IGI believes that for the poor people to know how their governments are run is inherently empowering. Our role in enhancing this is always informative and impartial. We create and strengthen communication mechanisms that enable poor people to raise their concerns and the governments to hear and provide feedback. It may be possible that once the poor get access to information of public interest and have clear channels of communicating their views, that they may pressurize for certain actions and outcomes. At this point, they may start questioning what the government does in their name and feel the pleasure of having space of rewarding or sanctioning those who hold offices in public trust.
1. Public Education
We believe to be a good practice that the government makes information of public interest available to the ordinary people. Due to the fact that most governments don’t feel obliged to release such information into the public domain, the poor people must be made aware that this information exists.
Besides knowing the existence of information, the people should know how to access this information. Likewise the information should be relevant and beneficial to the masses. IGI guides the poor people through this process of getting to know what the government is doing in their name.
IGI focuses on the need to improve poor people’s capacity to analyze and understand public information and to act on that information, then communicate views to policy makers.
Public hearings, public meetings, formal and informal media, theatre, participatory planning, community forums, local leaders committees, round tables, focus groups, citizen advisory groups, citizen lobby groups and public surveys are some of the methods through which IGI enables citizens to access, understand, analyze and respond to public information.
IGI facilitates collective approaches whereby vulnerable groups organize and define their common concerns and aspirations. Such processes allow them to develop a voice and make demands for information that is relevant to them focusing on their pressing needs.
2. Election Monitoring
It is IGI’s position that all the indicators of good governance are anchored on proper, open, representative and inclusive elections. This is the spine of legitimate leadership. If a few power hungry people managed to push their way into public office, they will be accountable to nobody but themselves. They shall serve personal interests at the expense of the public good and issues of integrity and human rights will find no place in their operational structures.
Our Election Monitoring program aims at re-assuring the poor people of their civic responsibility to remain vigilant and actively participating in the political life of their country. We call this political accountability, where the people participate in a regular open, free and fair election where they exercise their free hand in rewarding or punishing those who hold office in public trust.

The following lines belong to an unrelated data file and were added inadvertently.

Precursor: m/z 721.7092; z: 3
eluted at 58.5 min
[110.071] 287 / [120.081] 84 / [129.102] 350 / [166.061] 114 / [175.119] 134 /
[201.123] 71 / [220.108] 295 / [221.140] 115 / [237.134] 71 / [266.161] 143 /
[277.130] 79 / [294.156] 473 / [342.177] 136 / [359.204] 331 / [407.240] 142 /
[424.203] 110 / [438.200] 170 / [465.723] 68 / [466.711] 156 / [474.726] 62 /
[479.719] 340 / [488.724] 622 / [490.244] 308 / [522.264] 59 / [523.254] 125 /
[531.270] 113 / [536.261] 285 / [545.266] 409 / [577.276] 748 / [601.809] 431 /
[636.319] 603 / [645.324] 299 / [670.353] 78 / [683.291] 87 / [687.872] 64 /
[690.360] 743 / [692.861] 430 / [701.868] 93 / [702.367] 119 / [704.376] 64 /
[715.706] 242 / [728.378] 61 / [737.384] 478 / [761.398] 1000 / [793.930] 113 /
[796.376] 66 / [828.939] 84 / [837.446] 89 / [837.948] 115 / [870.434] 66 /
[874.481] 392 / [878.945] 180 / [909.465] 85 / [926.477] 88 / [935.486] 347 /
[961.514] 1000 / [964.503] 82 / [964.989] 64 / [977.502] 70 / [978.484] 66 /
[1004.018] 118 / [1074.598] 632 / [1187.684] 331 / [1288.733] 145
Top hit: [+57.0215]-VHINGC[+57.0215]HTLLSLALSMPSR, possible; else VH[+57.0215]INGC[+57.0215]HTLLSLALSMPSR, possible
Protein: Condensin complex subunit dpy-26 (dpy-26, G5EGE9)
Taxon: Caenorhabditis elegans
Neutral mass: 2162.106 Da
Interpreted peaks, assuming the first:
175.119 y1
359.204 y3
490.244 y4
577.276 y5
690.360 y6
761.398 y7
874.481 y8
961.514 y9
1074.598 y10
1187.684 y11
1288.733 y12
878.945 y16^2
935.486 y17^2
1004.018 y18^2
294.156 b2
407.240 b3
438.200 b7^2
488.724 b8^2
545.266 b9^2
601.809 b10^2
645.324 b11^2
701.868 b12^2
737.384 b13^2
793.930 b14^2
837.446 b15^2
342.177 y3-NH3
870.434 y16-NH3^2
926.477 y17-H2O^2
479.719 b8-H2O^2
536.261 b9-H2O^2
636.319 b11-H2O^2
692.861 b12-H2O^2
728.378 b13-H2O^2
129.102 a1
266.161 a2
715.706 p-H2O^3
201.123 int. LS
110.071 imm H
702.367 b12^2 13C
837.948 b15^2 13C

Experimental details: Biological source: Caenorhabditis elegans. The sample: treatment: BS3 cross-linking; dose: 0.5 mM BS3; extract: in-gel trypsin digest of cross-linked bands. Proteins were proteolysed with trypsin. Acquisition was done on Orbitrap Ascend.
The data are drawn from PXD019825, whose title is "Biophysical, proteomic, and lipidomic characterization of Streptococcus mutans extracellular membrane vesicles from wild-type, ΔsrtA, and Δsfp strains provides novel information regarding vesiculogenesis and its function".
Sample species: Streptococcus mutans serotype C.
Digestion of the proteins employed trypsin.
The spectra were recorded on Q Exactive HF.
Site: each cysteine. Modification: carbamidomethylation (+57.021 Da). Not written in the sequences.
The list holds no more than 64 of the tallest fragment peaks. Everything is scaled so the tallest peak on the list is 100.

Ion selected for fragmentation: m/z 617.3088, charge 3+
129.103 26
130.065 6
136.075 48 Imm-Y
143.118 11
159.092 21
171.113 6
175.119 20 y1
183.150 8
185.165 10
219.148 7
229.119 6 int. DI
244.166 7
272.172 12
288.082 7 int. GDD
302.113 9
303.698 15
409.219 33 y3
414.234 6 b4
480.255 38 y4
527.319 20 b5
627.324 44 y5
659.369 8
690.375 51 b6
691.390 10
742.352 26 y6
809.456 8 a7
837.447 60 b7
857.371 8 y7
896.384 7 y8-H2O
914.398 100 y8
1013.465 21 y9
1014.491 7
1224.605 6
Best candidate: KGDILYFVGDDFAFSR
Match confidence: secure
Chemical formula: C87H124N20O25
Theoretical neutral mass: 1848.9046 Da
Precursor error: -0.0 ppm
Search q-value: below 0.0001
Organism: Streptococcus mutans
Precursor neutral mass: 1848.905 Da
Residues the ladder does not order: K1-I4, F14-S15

IGI principally monitors national elections, observing to see that the poor population civic views and desires are safeguarded. In pursuance of the same, we also offer training to polling clerks, electoral officials and parliamentary representatives to nurture a culture of practicing free and fair elections, in the interest of the people.
3. Public Service Training
We define good governance as constantly cultivating, inculcating and upholding personal and institutional integrity in the management of public affairs for the benefit of the public.
Corruption limits opportunities, creates inefficiencies and forms additional barriers to the smooth delivery of public services. Crucially, from the perspective of the IGI, corruption cumulatively undermines the moral fabric of society and stifles any progress towards achieving development goals.
IGI intends to take anti-corruption initiative to a more collective action level. We develop and provide access to training tools and codes relevant to various counties, as well as utilize our clout that comes with representing a broader and active segment of the society for maximum impact.
We utilize our outreach skills and high level access to decision makers to be positive agents for reforms, linking with other state agencies.
These efforts are supported by vigorous empirical diagnostics and analysis.
We maintain open approach that strengthens individual stakeholders’ actions, but also recognize the potential value of collective action through bottom – up coalitions for reform.
IGI believes that it is not enough to assess the symptoms of corruption. We have to look for new tools that will help tackle the demand and supply. The complexity and pervasive nature of corruption calls for moving beyond the conventional training to policy advice based on the latest research, participatory and consensus – building techniques.
This program purposes to benefit the poor as corruption is a hindrance to sustainable development with a disproportionate impact on poor households and corrosive effect on the very fabric of society. It distorts public trust, dilutes public confidence and poses serious reputational risks on the existing link between the governor and the governed.
Our research program offers support to the other programs inquiring about problems in the significant areas of our coverage. This may include public finance systems, legislative processes, law reviews, corruption indices and it may also include public perceptions on various governance regimes and matrices.
Research findings are shared among IGI peers and with primary stakeholders before being released to the public. Research is carried out to seek answers to various questions in public governance, to find explanations to certain recurring features of particular policy, to find out new ways of approaching certain governance problems and to seek baseline data to help resolve governance puzzles.